By Thabile Vilakazi
Kimbra’s music can be best categorised as a mixture of Indie pop, Alternative rock and soul accompanied by influences of Jazz. Her album opens up with “Settle Down” an upbeat song which begins with seconds of a cappella and soul clapping which leisurely leads to the joining in of instruments like the piano, bass and the tambourine, an instrument she uses in most of her songs. This is the perfect introduction to the album as she makes a reference to the name, exclaiming “Let’s make our vows”. In “Settle Down” she is declaring her love for someone she would like to settle down with, have a family and treat her partner exceptionally well.
The second single “Cameo lover” is another whimsical, fun-filled song also referring to her love interest and the opening up of his heart to her. The album caters for many emotions, and goes in diverse directions, from the declaration of love to the cheating husband with a certain prostitute as revealed in “Good intent”. Her wit and sparkling sense of delivery in her songs makes for an enjoyable album to listen to when in a pleasant mood, the kind of album you crank up loudly in your car, on a sunny day on the way to a friend’s house, a luncheon or even on the way to a blind date. The songs in the album are perfectly constructed; they do not go a specific direction but present various scenarios, making it both unpredictable and excitingly surprising.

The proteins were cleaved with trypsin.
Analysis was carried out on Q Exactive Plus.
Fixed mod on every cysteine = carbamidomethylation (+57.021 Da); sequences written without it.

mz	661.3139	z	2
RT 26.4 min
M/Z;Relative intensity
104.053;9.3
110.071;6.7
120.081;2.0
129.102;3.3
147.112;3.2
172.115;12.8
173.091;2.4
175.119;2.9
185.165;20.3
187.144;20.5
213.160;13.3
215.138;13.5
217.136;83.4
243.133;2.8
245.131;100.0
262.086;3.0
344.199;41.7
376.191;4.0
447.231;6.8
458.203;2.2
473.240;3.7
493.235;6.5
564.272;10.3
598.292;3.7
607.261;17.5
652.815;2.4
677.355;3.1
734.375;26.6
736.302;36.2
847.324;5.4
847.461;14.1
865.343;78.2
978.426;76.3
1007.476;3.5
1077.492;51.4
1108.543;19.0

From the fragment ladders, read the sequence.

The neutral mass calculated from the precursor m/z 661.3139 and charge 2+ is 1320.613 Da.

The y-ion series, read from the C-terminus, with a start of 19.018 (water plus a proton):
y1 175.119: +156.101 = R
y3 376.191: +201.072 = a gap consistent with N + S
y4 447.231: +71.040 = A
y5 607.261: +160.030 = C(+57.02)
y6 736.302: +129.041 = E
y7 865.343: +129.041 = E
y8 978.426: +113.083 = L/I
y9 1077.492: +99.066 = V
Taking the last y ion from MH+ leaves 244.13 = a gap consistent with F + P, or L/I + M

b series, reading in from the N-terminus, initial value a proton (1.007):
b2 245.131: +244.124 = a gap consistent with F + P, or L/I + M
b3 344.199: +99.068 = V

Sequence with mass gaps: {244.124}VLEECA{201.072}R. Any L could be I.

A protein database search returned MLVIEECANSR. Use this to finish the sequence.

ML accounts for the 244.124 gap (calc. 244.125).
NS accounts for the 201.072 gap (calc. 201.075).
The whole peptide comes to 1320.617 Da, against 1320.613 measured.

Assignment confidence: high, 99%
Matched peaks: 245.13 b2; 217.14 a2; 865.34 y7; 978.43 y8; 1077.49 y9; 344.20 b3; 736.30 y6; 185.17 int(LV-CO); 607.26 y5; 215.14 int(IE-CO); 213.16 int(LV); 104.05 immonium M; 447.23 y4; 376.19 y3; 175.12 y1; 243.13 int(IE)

Kimbra’s interest in old school hip hop and Jazz is revealed in “Plain Gold Ring”, her own remake of legendary singer Nina Simone‘s song with the same title. Her vocals and instruments in “Call Me” a song produced by Australian Hip Hop producer M-Phasez, who has produced songs for hip hop mogul Talib Kweli are fresh leading to the sensation of swinging your hips.
The album “Vows” is Kimbra’s take on love and happiness which is refreshing, as opposed to the albums of heartbreak and melancholy we are often exposed to by artists like Adele and Katy Perry. It is a lovely child-like and lighted-hearted way of viewing life in general. Rolling Stone Magazine was indeed correct by naming this album “One to watch”. Kimbra’s talent is underrated but with the growing of listenership, one can only hope that she gets the recognition that she deserves worldwide